Malaria parasites with pfgch1 mutations enhance resistance to Sulfadoxine-pyrimethamine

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In the ongoing arms race between humans and the parasite that causes malaria, Taane Clark and colleagues at the London School of Hygiene and Tropical Medicine (LSHTM) report that new mutations that enhance resistance to a drug used to prevent malaria in pregnant women and children are already common in countries fighting the disease. The new results are published December 31 in PLOS Genetics.

Malaria causes about 435,000 deaths each year, primarily in young children in sub-Saharan Africa. Despite a long-term global response, efforts to control the disease are hampered by the rise of drug-resistant strains of the parasite species that cause malaria.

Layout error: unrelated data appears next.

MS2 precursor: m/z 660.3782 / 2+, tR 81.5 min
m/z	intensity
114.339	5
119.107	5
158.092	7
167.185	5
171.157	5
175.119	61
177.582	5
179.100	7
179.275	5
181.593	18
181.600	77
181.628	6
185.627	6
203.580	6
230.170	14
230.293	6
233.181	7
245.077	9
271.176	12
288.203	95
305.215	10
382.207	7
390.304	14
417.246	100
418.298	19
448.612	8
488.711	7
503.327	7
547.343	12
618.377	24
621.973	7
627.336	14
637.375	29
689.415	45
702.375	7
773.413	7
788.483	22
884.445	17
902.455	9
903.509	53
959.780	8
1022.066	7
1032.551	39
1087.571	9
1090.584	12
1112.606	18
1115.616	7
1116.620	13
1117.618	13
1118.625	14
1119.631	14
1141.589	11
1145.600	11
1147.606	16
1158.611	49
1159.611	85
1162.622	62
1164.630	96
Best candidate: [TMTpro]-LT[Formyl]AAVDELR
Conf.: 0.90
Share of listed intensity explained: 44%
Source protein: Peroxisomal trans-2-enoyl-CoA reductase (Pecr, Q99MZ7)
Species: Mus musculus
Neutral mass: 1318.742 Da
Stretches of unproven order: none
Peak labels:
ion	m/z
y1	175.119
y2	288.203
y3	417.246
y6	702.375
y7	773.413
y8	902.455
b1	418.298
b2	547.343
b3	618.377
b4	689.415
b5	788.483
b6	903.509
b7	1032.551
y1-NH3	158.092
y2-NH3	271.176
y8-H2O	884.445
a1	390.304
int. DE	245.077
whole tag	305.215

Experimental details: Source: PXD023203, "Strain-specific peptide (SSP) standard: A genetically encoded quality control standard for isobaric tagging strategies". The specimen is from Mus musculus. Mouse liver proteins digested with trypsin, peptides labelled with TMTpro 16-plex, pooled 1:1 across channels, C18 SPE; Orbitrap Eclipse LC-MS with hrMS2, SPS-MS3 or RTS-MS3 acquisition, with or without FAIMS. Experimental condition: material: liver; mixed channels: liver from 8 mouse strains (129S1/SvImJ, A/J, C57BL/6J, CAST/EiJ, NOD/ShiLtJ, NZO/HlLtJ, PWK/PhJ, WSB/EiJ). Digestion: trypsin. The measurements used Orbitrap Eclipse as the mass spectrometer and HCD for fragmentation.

Sulfadoxine-pyrimethamine (SP), for example, was once a first-line anti-malaria treatment, but now primarily is used to prevent infection in pregnant women and children. Mutations in two genes in the parasite Plasmodium falciparum offer resistance to SP, but recently, mutations related to resistance were discovered in a third gene, pfgch1.

To understand the extent and spread of these new mutations, Clark and colleagues analyzed genome sequences from 4,134 blood samples collected from 29 countries where malaria is endemic.

They discovered at least ten different versions of pfgch1, which occur in about one quarter of the samples from Southeast Asia and in one third of the samples from Africa, where strains carrying the mutations may be on the rise.

The growth in the number of malaria parasites with pfgch1 mutations is concerning, because the mutations enhance resistance to SP and may encourage the evolution of new resistant strains.